Animals galore

Parasitic wasps, friendly anemones: 9 new species identified in 2022

And there are many more left to discover.

Marco Correia

In a time when extinction regularly makes headlines, it might seem paradoxical that scientists are still documenting new species.

Only a small fraction of the world’s biodiversity is formally on the books.

From the depths of the ocean to the densest forests on Earth, undiscovered creatures are hiding right under our noses.

Konrad Mebert

In 2022, we got a glimpse at some peculiar animals new to science.

Meet several parasitic wasps, a stunning snake, a friendly deep-sea anemone, and more.

Martim Melo

Here are 9 new species identified in 2022:

9. Hyloscirtus sethmacfarlanei

This frog’s name might ring a bell since it’s named after actor Seth MacFarlane.

Reyes-Puig et. al/PeerJ

Native to the Amazon rainforest, researchers documented the frog in September in the journal Zoological Science. They note that it is most likely a threatened species.

8. Pristimantis Gretathunbergae

Here’s another new amphibian that’s named for someone famous: Greta Thunberg’s Rainfrog.

Konrad Mebert

Konrad Mebert

It lives high in the mountains of central Panama, where deforestation threatens its habitat.

7. Stylobates calcifer

This newly identified deep-sea anemone lives in close quarters with the hermit crab Pagurodofleinia doederleini — literally making a home on top of its shell.

Yoshikawa et. al/The Biological Bulletin

Symbiotic relationships are common between hermit crabs and anemones.

But this was the first time researchers recorded these two particular species interacting.

6. Otus bikegila

Though reports of this owl’s existence date back decades, it wasn’t until this year that it was documented in a study.

Martim Melo

Marco Correia

O. bikegila is also known as the Principe Scops-Owl and is native to Príncipe Island.

5. Cirrhilabrus finifenmaa

This striking fish was previously thought to be the adult version of another species.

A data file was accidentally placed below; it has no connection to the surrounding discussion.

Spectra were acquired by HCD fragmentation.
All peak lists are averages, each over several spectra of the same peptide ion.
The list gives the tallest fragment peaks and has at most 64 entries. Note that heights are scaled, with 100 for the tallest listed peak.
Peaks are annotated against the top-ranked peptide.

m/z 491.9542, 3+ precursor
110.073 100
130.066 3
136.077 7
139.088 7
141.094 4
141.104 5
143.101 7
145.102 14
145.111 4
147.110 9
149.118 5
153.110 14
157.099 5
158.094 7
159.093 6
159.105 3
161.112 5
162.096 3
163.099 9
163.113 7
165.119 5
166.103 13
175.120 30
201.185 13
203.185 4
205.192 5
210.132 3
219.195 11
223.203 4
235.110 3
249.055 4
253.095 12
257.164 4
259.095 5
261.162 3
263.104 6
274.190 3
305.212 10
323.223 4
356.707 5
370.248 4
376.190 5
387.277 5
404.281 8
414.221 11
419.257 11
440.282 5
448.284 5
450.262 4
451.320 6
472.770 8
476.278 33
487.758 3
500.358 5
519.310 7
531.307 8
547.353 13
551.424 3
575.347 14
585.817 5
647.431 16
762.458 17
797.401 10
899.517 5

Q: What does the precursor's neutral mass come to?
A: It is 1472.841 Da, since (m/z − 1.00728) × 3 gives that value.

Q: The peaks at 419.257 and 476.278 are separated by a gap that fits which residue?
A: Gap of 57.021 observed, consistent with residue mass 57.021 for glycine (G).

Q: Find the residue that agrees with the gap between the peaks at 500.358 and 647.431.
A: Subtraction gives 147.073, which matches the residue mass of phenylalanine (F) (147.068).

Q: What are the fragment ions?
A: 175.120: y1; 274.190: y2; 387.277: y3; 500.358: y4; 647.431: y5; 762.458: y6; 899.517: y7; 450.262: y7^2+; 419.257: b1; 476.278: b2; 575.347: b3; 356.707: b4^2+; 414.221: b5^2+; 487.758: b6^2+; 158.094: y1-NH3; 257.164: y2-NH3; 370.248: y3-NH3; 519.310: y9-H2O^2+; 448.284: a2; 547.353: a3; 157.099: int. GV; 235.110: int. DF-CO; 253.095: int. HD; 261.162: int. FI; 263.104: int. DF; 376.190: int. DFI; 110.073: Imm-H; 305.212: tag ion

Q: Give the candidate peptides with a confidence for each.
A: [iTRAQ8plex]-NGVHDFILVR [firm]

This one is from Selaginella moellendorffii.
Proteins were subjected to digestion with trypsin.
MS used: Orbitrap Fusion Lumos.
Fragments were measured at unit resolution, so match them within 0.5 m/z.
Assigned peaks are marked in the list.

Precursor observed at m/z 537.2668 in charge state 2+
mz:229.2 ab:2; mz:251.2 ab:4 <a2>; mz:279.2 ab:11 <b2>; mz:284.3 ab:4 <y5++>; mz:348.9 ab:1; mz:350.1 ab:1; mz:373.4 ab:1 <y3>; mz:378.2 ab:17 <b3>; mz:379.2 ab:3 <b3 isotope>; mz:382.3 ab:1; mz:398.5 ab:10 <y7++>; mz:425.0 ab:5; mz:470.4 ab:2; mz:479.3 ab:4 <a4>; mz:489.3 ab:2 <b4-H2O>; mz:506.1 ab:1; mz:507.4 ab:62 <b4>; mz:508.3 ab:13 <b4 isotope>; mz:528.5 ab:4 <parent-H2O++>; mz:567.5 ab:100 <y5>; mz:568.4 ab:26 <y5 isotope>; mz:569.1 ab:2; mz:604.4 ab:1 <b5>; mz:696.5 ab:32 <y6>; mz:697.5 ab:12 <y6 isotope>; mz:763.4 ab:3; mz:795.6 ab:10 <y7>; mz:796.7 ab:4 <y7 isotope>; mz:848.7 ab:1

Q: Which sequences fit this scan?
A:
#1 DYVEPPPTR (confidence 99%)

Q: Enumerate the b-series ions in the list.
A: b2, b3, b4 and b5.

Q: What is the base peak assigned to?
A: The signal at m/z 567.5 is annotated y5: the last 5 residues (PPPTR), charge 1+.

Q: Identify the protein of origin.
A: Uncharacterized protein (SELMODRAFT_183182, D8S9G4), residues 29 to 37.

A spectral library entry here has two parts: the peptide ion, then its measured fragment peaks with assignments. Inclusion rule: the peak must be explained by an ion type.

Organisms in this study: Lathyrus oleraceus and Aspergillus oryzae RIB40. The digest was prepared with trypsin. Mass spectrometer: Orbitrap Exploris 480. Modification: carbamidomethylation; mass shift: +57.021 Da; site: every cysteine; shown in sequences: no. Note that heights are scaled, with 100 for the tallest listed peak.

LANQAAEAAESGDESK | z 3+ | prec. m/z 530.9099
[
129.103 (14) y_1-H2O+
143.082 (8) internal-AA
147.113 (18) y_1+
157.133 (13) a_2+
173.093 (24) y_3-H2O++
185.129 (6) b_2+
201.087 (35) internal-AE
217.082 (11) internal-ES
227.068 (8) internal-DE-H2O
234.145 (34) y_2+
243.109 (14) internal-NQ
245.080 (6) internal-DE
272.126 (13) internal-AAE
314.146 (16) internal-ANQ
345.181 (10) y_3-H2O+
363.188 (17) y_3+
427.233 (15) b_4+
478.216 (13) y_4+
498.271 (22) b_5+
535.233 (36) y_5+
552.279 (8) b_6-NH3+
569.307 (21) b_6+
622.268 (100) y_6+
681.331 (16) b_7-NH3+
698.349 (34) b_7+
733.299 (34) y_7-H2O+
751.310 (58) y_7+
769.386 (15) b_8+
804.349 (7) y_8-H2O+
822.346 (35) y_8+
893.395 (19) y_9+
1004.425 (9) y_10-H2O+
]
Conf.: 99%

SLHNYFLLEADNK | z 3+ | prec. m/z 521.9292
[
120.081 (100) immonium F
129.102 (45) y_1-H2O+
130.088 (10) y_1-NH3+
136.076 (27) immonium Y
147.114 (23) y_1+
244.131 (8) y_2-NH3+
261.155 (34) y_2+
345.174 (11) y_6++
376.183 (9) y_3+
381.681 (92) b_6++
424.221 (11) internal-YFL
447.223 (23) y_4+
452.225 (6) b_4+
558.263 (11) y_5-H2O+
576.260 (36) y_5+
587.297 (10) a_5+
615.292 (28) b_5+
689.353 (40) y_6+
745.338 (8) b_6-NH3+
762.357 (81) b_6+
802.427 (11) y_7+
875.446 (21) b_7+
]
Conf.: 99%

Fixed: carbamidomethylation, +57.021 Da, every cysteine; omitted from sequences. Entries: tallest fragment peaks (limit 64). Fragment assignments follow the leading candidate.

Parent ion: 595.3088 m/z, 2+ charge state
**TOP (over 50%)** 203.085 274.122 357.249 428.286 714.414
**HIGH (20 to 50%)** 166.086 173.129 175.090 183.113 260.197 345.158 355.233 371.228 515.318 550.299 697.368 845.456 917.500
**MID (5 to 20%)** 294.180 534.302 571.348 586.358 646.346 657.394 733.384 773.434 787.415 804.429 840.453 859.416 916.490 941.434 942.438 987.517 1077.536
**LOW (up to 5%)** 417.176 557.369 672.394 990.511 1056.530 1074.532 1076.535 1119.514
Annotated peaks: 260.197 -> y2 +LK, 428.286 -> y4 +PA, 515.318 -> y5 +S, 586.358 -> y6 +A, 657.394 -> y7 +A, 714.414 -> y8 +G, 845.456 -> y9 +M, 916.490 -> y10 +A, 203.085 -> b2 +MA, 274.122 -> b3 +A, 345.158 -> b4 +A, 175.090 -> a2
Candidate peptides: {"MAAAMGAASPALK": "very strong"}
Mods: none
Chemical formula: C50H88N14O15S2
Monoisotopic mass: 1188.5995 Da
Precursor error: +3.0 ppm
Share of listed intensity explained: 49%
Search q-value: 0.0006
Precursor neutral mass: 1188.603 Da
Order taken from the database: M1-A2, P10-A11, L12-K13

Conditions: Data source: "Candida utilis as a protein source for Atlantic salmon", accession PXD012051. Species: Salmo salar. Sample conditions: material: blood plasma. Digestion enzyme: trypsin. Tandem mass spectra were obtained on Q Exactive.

Tea et. al/Zookeys

Even though it looks similar to other rainbow swimmers in the Maldives, a closer analysis revealed that it's actually in a class of its own.

4. Omyrus labotus

When analyzing the DNA of this parasitic wasp, researchers came across a surprise.

Sofia Sheikh

Sofia Sheikh

O. labotus actually represents 16 to 18 different species.

It’s a perfect example of a cryptic species or one that boasts more diversity than meets the eye.

3. Paruroctonus soda

Along with another scorpion, Paruroctonus conclusus, this species was first spotted by citizen scientists in California.

Gayle Laird © California Academy of Sciences

Gayle Laird © California Academy of Sciences

They were identified in a report this year with major contributions from two high school students.

P. soda’s population appears more stable than that of P. conclusus, though both species are threatened by climate change.

2. Paraliparis selti

While exploring the depths of the Atacama Trench beneath the Pacific Ocean, researchers were surprised by this unfamiliar snailfish.

Dr Thom Linley, Professor Alan Jamieson

Dr Thom Linley

Though it lives in deep waters, the snailfish looks a lot more like its cousins that are found close to shore.

1. Phalotris shawnella

The shimmering colors on this Paraguayan snake might seem like a warning, but P. shawnella is actually non-venomous.

Jean-Paul Brouard

Jean-Paul Brouard

A yellow collar around its neck is the most obvious identifier that separates this species from similar snakes.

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